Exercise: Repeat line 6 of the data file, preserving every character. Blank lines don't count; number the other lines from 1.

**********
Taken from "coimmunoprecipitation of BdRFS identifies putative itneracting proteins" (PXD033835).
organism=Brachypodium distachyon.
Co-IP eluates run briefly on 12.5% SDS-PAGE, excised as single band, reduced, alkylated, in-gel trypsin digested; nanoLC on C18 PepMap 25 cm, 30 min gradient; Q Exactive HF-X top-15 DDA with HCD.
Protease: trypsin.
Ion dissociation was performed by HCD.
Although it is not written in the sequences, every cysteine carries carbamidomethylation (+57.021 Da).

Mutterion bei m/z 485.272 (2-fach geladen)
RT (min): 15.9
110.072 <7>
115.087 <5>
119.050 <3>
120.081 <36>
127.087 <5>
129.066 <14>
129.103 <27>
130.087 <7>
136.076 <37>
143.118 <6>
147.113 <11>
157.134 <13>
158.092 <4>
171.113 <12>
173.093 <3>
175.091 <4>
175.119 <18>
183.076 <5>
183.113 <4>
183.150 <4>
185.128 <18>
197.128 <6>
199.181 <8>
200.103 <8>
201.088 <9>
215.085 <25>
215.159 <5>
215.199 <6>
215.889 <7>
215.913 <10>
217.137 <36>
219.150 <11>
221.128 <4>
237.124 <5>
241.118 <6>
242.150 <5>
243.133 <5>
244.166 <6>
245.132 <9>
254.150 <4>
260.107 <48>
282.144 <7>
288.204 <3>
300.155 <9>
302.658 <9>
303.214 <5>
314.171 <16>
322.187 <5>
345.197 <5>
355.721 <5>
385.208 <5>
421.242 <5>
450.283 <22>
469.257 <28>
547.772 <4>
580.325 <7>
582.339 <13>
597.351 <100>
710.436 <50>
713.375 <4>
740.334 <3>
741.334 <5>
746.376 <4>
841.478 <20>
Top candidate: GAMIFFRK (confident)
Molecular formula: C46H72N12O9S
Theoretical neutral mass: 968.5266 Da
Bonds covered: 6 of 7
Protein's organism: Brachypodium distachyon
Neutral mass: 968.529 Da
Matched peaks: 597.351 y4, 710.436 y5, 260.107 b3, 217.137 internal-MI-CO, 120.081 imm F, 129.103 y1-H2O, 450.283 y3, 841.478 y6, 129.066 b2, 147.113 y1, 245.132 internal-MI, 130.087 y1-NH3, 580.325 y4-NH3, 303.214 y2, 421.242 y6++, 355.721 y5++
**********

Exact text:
Although it is not written in the sequences, every cysteine carries carbamidomethylation (+57.021 Da).